What is Powdery mildew?
Powdery mildew disease is a fungal disease common on a wide range of plants. There are numerous forms of powdery mildew and it tends to occur in dry springs as well as during summer and autumn.
So, what causes powdery mildew? Powdery mildew is the fungal growth of various types of fungus.
Can powdery mildew spread to other plants? No: the fungi are specific to one plant or a group of plants, and won't spread to other plants. For instance, powdery mildew on roses will not spread to clematis and vice versa.
Rust spores prosper in a moist environment. The ideal conditions for powdery mildew are where the soil is dry but the overhead conditions are somewhat humid or damp. Here we run through a few suggestions on how to deal with and treat powdery mildew on plants.
How to identify Powdery mildew?
Upper plant leaves are usually the most badly affected and are covered with a dusty coating. Occasionally the mildew spreads to the underside of leaves and other parts of the plant.
Powdery mildew is usually white, but it can be pale brown such as on the underside of rhododendron leaves and on gooseberry and laurel leaves. The white covering produced by powdery mildew can also occur on the fruits of grapes, peaches and gooseberries.
Powdery mildew symptoms and damage
Powdery mildew symptoms start with a white dusty deposit on a plant’s leaves. Sometimes the leaves turn yellow and in the case of roses, young leaves may become distorted.
Occasionally the mildew kills off leaf tissue which falls away and creates a shot hole effect. The growth of the plant slows down and infected leaves gradually die back and drop off.
Powdery mildew treatment and control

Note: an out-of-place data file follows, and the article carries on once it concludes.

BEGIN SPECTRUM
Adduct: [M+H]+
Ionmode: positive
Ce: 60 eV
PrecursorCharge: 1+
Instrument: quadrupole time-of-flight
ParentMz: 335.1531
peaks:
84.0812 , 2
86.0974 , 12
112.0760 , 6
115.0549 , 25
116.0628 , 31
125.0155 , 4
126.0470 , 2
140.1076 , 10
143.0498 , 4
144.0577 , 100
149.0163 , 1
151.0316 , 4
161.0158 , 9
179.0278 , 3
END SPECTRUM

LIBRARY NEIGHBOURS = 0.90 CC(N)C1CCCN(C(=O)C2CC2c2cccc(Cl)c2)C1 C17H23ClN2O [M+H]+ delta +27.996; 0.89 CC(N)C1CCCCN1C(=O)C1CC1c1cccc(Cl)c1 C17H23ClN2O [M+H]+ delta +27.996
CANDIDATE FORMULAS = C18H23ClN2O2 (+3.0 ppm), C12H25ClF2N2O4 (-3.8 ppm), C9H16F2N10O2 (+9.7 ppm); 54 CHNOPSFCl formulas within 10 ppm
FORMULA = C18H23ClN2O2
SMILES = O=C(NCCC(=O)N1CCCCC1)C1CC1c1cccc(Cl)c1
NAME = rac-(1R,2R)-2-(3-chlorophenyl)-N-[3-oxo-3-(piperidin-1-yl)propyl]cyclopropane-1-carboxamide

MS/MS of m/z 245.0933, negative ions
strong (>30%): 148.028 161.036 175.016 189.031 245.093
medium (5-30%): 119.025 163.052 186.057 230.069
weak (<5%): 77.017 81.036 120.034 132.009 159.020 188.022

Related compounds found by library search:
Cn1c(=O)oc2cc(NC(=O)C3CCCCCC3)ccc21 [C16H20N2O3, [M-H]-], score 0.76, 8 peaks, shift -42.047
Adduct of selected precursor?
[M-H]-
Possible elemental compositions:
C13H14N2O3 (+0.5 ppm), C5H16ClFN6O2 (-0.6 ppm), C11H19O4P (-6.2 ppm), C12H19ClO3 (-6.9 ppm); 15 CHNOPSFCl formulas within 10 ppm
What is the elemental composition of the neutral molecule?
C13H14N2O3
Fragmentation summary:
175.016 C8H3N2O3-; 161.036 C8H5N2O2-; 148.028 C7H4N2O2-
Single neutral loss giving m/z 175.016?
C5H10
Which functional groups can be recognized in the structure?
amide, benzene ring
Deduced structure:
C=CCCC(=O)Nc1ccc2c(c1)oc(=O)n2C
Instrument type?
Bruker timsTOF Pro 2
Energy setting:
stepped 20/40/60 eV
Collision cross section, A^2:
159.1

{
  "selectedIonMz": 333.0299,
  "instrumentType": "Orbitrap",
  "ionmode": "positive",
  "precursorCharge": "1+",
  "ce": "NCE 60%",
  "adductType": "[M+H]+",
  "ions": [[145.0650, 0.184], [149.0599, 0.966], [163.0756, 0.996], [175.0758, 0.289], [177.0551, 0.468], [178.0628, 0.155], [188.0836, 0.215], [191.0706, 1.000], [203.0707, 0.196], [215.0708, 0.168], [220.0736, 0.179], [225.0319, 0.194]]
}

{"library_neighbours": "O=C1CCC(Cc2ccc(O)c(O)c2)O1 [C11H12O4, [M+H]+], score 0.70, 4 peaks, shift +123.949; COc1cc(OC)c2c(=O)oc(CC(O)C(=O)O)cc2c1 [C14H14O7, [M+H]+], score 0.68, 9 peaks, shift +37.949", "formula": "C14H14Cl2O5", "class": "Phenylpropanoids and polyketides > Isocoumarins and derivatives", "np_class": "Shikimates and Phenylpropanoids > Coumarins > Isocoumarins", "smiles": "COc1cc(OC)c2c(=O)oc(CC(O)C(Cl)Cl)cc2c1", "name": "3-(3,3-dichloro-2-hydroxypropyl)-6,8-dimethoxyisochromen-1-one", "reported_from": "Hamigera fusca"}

How to get rid of powdery mildew on plants?
- In the spring, as soon as you see signs of powdery mildew, remove all infected parts of the plant.
- Try not to shake the mildew spores onto healthy leaves.
- Compost infected foliage in a hot compost system.
- Use a powdery mildew treatment like a powdery mildew spray fungicide, repeating as recommended. There are no chemicals approved for control of diseases on edible plants.
- Treat powdery mildew on roses by pruning out infected stems and, if the rose is also infested with bugs such as aphids, spray with a rose mildew treatment such as a combined insecticide and fungicide. To protect bees and pollinating insects do not apply to plants when in flower. Do not use where bees are actively foraging. Do not apply when flowering weeds are present.
How to prevent Powdery mildew?
Powdery mildew prevention involves good garden hygiene and a bit of research before you buy new plants:
- Keep plants adequately watered and maintain moisture around the root system by mulching plants well early in the year to help water retention – powdery mildews thrive when the plant is not receiving enough water.
- Powdery mildew fungus spores spread by water or rain splashes. It’s a good idea not to water from above, but to direct the hose or watering can onto the soil at the base of the plant.
- Avoid buying powdery mildew susceptible apple trees. Choose a variety which is described as showing powdery mildew resistance, such as ‘Discovery’, ‘Greensleeves’ and ‘Worcester Pearmain’.
- Choose disease resistant rose varieties - the hollyhock species Althaea rosea is said to be less prone to powdery mildew.
- To control powdery mildew on courgettes, cucumbers, squash and pumpkins, leave enough space between plants when planting these crops. You should also do this with strawberries which are prone to powdery mildew.